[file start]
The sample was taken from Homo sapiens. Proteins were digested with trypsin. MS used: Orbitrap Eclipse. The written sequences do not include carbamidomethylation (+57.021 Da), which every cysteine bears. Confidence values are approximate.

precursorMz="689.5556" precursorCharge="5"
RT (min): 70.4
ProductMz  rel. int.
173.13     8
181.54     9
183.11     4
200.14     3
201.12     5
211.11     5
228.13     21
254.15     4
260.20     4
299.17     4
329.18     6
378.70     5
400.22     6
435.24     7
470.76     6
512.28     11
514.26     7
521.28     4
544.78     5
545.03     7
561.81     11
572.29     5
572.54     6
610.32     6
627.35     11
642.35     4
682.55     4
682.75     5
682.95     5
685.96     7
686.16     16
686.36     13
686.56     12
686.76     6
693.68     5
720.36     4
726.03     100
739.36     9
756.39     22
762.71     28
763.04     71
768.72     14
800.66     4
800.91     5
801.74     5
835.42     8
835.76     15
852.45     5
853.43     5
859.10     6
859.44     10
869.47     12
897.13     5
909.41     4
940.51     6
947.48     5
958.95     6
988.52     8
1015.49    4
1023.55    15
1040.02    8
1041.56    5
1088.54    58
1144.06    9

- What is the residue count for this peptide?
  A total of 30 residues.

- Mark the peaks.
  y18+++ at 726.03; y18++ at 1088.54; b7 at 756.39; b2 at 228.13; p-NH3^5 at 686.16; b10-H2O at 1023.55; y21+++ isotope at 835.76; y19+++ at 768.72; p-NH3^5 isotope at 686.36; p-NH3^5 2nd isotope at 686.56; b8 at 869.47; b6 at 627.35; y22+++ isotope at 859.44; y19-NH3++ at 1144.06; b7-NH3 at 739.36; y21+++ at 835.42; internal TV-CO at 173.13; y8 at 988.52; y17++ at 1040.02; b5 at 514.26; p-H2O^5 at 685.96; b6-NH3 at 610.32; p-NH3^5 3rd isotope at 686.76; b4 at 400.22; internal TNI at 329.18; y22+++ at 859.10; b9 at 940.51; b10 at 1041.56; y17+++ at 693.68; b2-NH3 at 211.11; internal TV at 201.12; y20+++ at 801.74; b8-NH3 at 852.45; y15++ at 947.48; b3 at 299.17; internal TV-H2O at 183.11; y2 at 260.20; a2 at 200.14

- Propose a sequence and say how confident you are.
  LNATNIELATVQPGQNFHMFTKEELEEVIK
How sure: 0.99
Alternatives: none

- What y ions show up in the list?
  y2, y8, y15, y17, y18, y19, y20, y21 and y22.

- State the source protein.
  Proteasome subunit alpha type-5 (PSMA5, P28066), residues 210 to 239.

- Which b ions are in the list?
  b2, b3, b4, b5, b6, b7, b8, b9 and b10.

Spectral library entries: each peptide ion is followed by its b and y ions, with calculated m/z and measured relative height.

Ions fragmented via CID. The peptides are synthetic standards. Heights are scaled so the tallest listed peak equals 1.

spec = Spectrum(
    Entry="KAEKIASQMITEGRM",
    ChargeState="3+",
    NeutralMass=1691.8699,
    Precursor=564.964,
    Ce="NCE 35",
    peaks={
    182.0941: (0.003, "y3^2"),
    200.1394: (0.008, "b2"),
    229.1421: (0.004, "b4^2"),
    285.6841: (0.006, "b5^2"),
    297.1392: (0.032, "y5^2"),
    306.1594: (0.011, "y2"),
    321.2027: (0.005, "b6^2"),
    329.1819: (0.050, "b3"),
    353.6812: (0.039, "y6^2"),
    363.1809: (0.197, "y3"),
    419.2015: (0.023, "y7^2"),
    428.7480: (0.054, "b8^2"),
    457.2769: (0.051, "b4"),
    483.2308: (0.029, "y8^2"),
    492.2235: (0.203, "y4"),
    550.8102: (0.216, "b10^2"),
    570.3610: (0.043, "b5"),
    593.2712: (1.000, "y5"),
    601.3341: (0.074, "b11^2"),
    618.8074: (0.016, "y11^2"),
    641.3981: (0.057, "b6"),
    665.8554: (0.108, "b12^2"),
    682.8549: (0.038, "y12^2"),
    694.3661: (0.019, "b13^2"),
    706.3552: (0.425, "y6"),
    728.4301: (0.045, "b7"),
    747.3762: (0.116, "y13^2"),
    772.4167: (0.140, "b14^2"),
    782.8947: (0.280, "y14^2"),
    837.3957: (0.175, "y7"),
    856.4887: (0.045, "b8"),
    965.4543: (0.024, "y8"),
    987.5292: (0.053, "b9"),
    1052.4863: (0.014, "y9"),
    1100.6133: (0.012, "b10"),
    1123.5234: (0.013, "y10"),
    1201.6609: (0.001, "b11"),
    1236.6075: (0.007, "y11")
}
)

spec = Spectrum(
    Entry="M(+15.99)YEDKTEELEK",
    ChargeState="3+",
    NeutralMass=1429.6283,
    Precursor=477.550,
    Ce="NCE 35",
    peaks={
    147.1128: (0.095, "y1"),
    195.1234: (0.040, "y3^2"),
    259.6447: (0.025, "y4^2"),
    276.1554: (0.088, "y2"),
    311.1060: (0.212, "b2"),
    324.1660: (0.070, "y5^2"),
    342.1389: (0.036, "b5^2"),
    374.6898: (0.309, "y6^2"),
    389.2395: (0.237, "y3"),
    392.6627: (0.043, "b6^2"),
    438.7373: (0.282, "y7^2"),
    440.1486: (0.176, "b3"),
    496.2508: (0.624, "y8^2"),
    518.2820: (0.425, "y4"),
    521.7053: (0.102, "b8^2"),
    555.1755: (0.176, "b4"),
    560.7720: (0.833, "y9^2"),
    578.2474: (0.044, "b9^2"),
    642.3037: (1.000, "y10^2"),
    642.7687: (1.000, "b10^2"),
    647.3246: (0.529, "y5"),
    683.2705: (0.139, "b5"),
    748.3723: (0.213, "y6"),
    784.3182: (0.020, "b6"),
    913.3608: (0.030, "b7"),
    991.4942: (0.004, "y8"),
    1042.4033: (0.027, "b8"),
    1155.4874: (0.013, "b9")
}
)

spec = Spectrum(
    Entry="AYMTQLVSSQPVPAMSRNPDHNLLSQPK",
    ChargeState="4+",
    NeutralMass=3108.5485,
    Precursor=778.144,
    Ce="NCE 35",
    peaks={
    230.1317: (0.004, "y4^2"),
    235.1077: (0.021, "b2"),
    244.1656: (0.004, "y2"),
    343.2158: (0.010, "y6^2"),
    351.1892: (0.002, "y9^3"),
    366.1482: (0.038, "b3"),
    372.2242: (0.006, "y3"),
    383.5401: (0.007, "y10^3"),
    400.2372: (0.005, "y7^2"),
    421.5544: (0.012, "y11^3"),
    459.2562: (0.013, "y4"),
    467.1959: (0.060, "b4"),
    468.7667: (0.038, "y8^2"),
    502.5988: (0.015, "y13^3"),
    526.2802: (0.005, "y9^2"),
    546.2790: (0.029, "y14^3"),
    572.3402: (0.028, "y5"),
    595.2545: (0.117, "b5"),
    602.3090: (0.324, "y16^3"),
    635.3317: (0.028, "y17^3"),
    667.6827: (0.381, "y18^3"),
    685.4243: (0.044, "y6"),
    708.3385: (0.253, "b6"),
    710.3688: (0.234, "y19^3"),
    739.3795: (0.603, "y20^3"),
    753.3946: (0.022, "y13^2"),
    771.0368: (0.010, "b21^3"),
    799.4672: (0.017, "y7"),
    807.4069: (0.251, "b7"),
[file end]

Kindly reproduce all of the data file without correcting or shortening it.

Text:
The sample was taken from Homo sapiens. Proteins were digested with trypsin. MS used: Orbitrap Eclipse. The written sequences do not include carbamidomethylation (+57.021 Da), which every cysteine bears. Confidence values are approximate.

precursorMz="689.5556" precursorCharge="5"
RT (min): 70.4
ProductMz  rel. int.
173.13     8
181.54     9
183.11     4
200.14     3
201.12     5
211.11     5
228.13     21
254.15     4
260.20     4
299.17     4
329.18     6
378.70     5
400.22     6
435.24     7
470.76     6
512.28     11
514.26     7
521.28     4
544.78     5
545.03     7
561.81     11
572.29     5
572.54     6
610.32     6
627.35     11
642.35     4
682.55     4
682.75     5
682.95     5
685.96     7
686.16     16
686.36     13
686.56     12
686.76     6
693.68     5
720.36     4
726.03     100
739.36     9
756.39     22
762.71     28
763.04     71
768.72     14
800.66     4
800.91     5
801.74     5
835.42     8
835.76     15
852.45     5
853.43     5
859.10     6
859.44     10
869.47     12
897.13     5
909.41     4
940.51     6
947.48     5
958.95     6
988.52     8
1015.49    4
1023.55    15
1040.02    8
1041.56    5
1088.54    58
1144.06    9

- What is the residue count for this peptide?
  A total of 30 residues.

- Mark the peaks.
  y18+++ at 726.03; y18++ at 1088.54; b7 at 756.39; b2 at 228.13; p-NH3^5 at 686.16; b10-H2O at 1023.55; y21+++ isotope at 835.76; y19+++ at 768.72; p-NH3^5 isotope at 686.36; p-NH3^5 2nd isotope at 686.56; b8 at 869.47; b6 at 627.35; y22+++ isotope at 859.44; y19-NH3++ at 1144.06; b7-NH3 at 739.36; y21+++ at 835.42; internal TV-CO at 173.13; y8 at 988.52; y17++ at 1040.02; b5 at 514.26; p-H2O^5 at 685.96; b6-NH3 at 610.32; p-NH3^5 3rd isotope at 686.76; b4 at 400.22; internal TNI at 329.18; y22+++ at 859.10; b9 at 940.51; b10 at 1041.56; y17+++ at 693.68; b2-NH3 at 211.11; internal TV at 201.12; y20+++ at 801.74; b8-NH3 at 852.45; y15++ at 947.48; b3 at 299.17; internal TV-H2O at 183.11; y2 at 260.20; a2 at 200.14

- Propose a sequence and say how confident you are.
  LNATNIELATVQPGQNFHMFTKEELEEVIK
How sure: 0.99
Alternatives: none

- What y ions show up in the list?
  y2, y8, y15, y17, y18, y19, y20, y21 and y22.

- State the source protein.
  Proteasome subunit alpha type-5 (PSMA5, P28066), residues 210 to 239.

- Which b ions are in the list?
  b2, b3, b4, b5, b6, b7, b8, b9 and b10.

Spectral library entries: each peptide ion is followed by its b and y ions, with calculated m/z and measured relative height.

Ions fragmented via CID. The peptides are synthetic standards. Heights are scaled so the tallest listed peak equals 1.

spec = Spectrum(
    Entry="KAEKIASQMITEGRM",
    ChargeState="3+",
    NeutralMass=1691.8699,
    Precursor=564.964,
    Ce="NCE 35",
    peaks={
    182.0941: (0.003, "y3^2"),
    200.1394: (0.008, "b2"),
    229.1421: (0.004, "b4^2"),
    285.6841: (0.006, "b5^2"),
    297.1392: (0.032, "y5^2"),
    306.1594: (0.011, "y2"),
    321.2027: (0.005, "b6^2"),
    329.1819: (0.050, "b3"),
    353.6812: (0.039, "y6^2"),
    363.1809: (0.197, "y3"),
    419.2015: (0.023, "y7^2"),
    428.7480: (0.054, "b8^2"),
    457.2769: (0.051, "b4"),
    483.2308: (0.029, "y8^2"),
    492.2235: (0.203, "y4"),
    550.8102: (0.216, "b10^2"),
    570.3610: (0.043, "b5"),
    593.2712: (1.000, "y5"),
    601.3341: (0.074, "b11^2"),
    618.8074: (0.016, "y11^2"),
    641.3981: (0.057, "b6"),
    665.8554: (0.108, "b12^2"),
    682.8549: (0.038, "y12^2"),
    694.3661: (0.019, "b13^2"),
    706.3552: (0.425, "y6"),
    728.4301: (0.045, "b7"),
    747.3762: (0.116, "y13^2"),
    772.4167: (0.140, "b14^2"),
    782.8947: (0.280, "y14^2"),
    837.3957: (0.175, "y7"),
    856.4887: (0.045, "b8"),
    965.4543: (0.024, "y8"),
    987.5292: (0.053, "b9"),
    1052.4863: (0.014, "y9"),
    1100.6133: (0.012, "b10"),
    1123.5234: (0.013, "y10"),
    1201.6609: (0.001, "b11"),
    1236.6075: (0.007, "y11")
}
)

spec = Spectrum(
    Entry="M(+15.99)YEDKTEELEK",
    ChargeState="3+",
    NeutralMass=1429.6283,
    Precursor=477.550,
    Ce="NCE 35",
    peaks={
    147.1128: (0.095, "y1"),
    195.1234: (0.040, "y3^2"),
    259.6447: (0.025, "y4^2"),
    276.1554: (0.088, "y2"),
    311.1060: (0.212, "b2"),
    324.1660: (0.070, "y5^2"),
    342.1389: (0.036, "b5^2"),
    374.6898: (0.309, "y6^2"),
    389.2395: (0.237, "y3"),
    392.6627: (0.043, "b6^2"),
    438.7373: (0.282, "y7^2"),
    440.1486: (0.176, "b3"),
    496.2508: (0.624, "y8^2"),
    518.2820: (0.425, "y4"),
    521.7053: (0.102, "b8^2"),
    555.1755: (0.176, "b4"),
    560.7720: (0.833, "y9^2"),
    578.2474: (0.044, "b9^2"),
    642.3037: (1.000, "y10^2"),
    642.7687: (1.000, "b10^2"),
    647.3246: (0.529, "y5"),
    683.2705: (0.139, "b5"),
    748.3723: (0.213, "y6"),
    784.3182: (0.020, "b6"),
    913.3608: (0.030, "b7"),
    991.4942: (0.004, "y8"),
    1042.4033: (0.027, "b8"),
    1155.4874: (0.013, "b9")
}
)

spec = Spectrum(
    Entry="AYMTQLVSSQPVPAMSRNPDHNLLSQPK",
    ChargeState="4+",
    NeutralMass=3108.5485,
    Precursor=778.144,
    Ce="NCE 35",
    peaks={
    230.1317: (0.004, "y4^2"),
    235.1077: (0.021, "b2"),
    244.1656: (0.004, "y2"),
    343.2158: (0.010, "y6^2"),
    351.1892: (0.002, "y9^3"),
    366.1482: (0.038, "b3"),
    372.2242: (0.006, "y3"),
    383.5401: (0.007, "y10^3"),
    400.2372: (0.005, "y7^2"),
    421.5544: (0.012, "y11^3"),
    459.2562: (0.013, "y4"),
    467.1959: (0.060, "b4"),
    468.7667: (0.038, "y8^2"),
    502.5988: (0.015, "y13^3"),
    526.2802: (0.005, "y9^2"),
    546.2790: (0.029, "y14^3"),
    572.3402: (0.028, "y5"),
    595.2545: (0.117, "b5"),
    602.3090: (0.324, "y16^3"),
    635.3317: (0.028, "y17^3"),
    667.6827: (0.381, "y18^3"),
    685.4243: (0.044, "y6"),
    708.3385: (0.253, "b6"),
    710.3688: (0.234, "y19^3"),
    739.3795: (0.603, "y20^3"),
    753.3946: (0.022, "y13^2"),
    771.0368: (0.010, "b21^3"),
    799.4672: (0.017, "y7"),
    807.4069: (0.251, "b7"),